Low Self-EsteemSelf-esteem is a basic element of happiness. We all have our good days and bad days. Sometimes, though, we can get stuck in a pattern of feeling inadequate. We begin to doubt our competence, whether or not other people like us, the way we look, and/or our intelligence.

Low self-esteem can be triggered by a series of disappointing events or “failures”, but more often, we seem to be wired for low self-esteem from a very early age. For instance, a child who is sensitive to criticism may be more profoundly affected by the judgments of his parents and siblings than one of his brothers or sisters. He may even be labeled (either innocently or maliciously) by his family as “messy”, “a baby”, “accident prone” or “math-challenged”, etc.

S/he may then internalize these labels and begin to act accordingly. Perhaps, because s/he was told s/he can’t do math, s/he lacks confidence in class and subsequently does poorly. This reinforces the label and creates an area of low self-esteem.

If enough areas of our lives are captured in a net of low self-esteem, we can feel that we are “not enough”. If this feeling is strong enough, it is easy to see how it can lead to depression and anxiety. I have often heard people who are caught in this self-defeating thought pattern say, “I can’t do anything and I don’t even want to keep trying and failing. I just wish I wasn’t here!”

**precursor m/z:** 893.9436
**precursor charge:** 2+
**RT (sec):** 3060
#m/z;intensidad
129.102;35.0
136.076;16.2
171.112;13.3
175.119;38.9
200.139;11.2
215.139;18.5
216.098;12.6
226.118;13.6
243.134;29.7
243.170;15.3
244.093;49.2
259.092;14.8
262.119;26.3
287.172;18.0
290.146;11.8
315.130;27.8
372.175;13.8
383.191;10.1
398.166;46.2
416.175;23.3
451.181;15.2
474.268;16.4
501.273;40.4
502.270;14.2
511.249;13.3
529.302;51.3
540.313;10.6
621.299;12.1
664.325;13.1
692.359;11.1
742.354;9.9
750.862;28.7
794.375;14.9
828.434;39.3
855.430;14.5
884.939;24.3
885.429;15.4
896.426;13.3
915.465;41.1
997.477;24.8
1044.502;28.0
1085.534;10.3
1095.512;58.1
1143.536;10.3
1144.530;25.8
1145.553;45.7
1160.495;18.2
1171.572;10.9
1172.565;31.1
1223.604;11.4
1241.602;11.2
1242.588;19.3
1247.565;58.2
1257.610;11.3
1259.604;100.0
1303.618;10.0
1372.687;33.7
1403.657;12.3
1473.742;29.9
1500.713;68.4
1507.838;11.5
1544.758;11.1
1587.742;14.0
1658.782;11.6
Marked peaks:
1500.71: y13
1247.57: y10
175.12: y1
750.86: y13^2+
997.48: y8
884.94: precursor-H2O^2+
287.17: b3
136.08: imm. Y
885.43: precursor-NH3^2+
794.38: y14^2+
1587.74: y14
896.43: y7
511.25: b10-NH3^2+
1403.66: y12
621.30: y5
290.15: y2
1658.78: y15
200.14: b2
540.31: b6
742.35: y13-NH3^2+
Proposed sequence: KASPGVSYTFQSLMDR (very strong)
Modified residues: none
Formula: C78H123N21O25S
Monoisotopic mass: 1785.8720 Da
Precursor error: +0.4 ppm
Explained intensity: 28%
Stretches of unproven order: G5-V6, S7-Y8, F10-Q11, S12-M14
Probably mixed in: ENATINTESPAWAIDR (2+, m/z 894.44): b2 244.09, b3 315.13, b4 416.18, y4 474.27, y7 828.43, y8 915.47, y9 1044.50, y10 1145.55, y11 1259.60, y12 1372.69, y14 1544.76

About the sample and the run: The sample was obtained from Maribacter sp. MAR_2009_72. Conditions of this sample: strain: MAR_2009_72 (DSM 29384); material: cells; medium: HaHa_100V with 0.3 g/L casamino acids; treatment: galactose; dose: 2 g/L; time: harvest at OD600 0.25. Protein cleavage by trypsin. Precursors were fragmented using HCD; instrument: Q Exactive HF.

What’s the good news? If low self-esteem is the issue, there are myriad ways to turn this around! One of the most successful techniques is to look at the thoughts we have about ourselves by writing them down. Then we can decide if this thought is our own belief or that of someone else.

We can then evaluate the usefulness of those beliefs. Let’s say a young woman, for example, writes, “I am ugly because I don’t look like a celebrity.” She can then re-evaluate this belief and decide that the comparison is unfair and unrealistic. She may alter the belief to, “I don’t like certain aspects of my looks, but I am attractive.” Or, one may initially think, “I am not smart enough for college,” and then change the thought to, “I may need some help with study habits, but I know I can do well once I have the tools!” In her blog ordinarycourage.com, Dr. Brene Brown writes, “Want to be happy? Stop trying to be perfect!” Her recent TEDx talk on the power of vulnerability went viral.

I have found that working with small challenges in areas where I feel fear and doubt can greatly impact my general outlook and my feelings about myself in positive ways. The world can open up and offer so much to those who challenge their own negative thoughts with a little bravery, and a little bit of help getting started. One practice that has been very helpful to me — when I’m starting to feel inferior, I try to compliment someone on their uniqueness instead of envying them. This usually helps break the ice and lower defenses which, in turn, can lead to a much happier and more productive interchange.

Kim McIntosh, MS

At Solutions Treatment Center, we understand that low self-esteem can be a primary factor in many process addictions, with difficulty in money matters, and more. It can also be the result of untreated underlying emotional trauma. Let us help you find your way again –
call today for a free consultation 877-499-1354 or 505-424-3170.